1+1=5 A scavenger hunt game about unitizing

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Yelena recently reviewed the book “1+1=5” and shared the game of “I spy” she plays with her son.

The book inspires kids (and adults) to see everyday objects as sets, or collections of other objects. For example, a triangle can be viewed as a set of 3 sides while a rectangle is a set of 4 sides. An octopus is an example of a set of 8 (arms) while a starfish hides a set of 5 (arms) in plain sight. If one set has 8 elements and another set has 5 elements, then when added, the two sets have 13 elements total. Hooray!

I thought it could be fun to invite readers of this blog to play a round of the game. Here is the big question I am contemplating: “How can we make our descriptions of games we design so interactive that they become, literally, playable games?”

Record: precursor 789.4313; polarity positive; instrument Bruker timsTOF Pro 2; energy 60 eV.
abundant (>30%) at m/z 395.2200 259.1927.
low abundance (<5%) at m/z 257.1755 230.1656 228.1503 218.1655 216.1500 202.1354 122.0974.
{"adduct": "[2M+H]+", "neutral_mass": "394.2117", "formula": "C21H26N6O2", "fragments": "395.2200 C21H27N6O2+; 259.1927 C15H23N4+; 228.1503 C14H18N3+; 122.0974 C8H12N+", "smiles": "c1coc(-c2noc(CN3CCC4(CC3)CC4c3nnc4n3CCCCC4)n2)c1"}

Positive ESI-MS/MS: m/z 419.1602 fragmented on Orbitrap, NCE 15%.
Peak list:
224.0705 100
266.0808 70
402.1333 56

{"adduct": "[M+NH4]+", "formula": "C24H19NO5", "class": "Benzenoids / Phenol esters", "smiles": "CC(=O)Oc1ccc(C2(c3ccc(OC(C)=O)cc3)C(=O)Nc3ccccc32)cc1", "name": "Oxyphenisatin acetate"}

Add your own example! Of course, this is the ocean, for our Moby Snoodles.

This is what people added so far! It takes about five minutes for your answer to appear here. Wait and then reload the page to see!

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    1. […] Moby Snoodles plays with iconic numbers in 1+1=2 but Mostly it Doesn’t, and your children can join in by contributing to A scavenger hunt game about unitizing. […]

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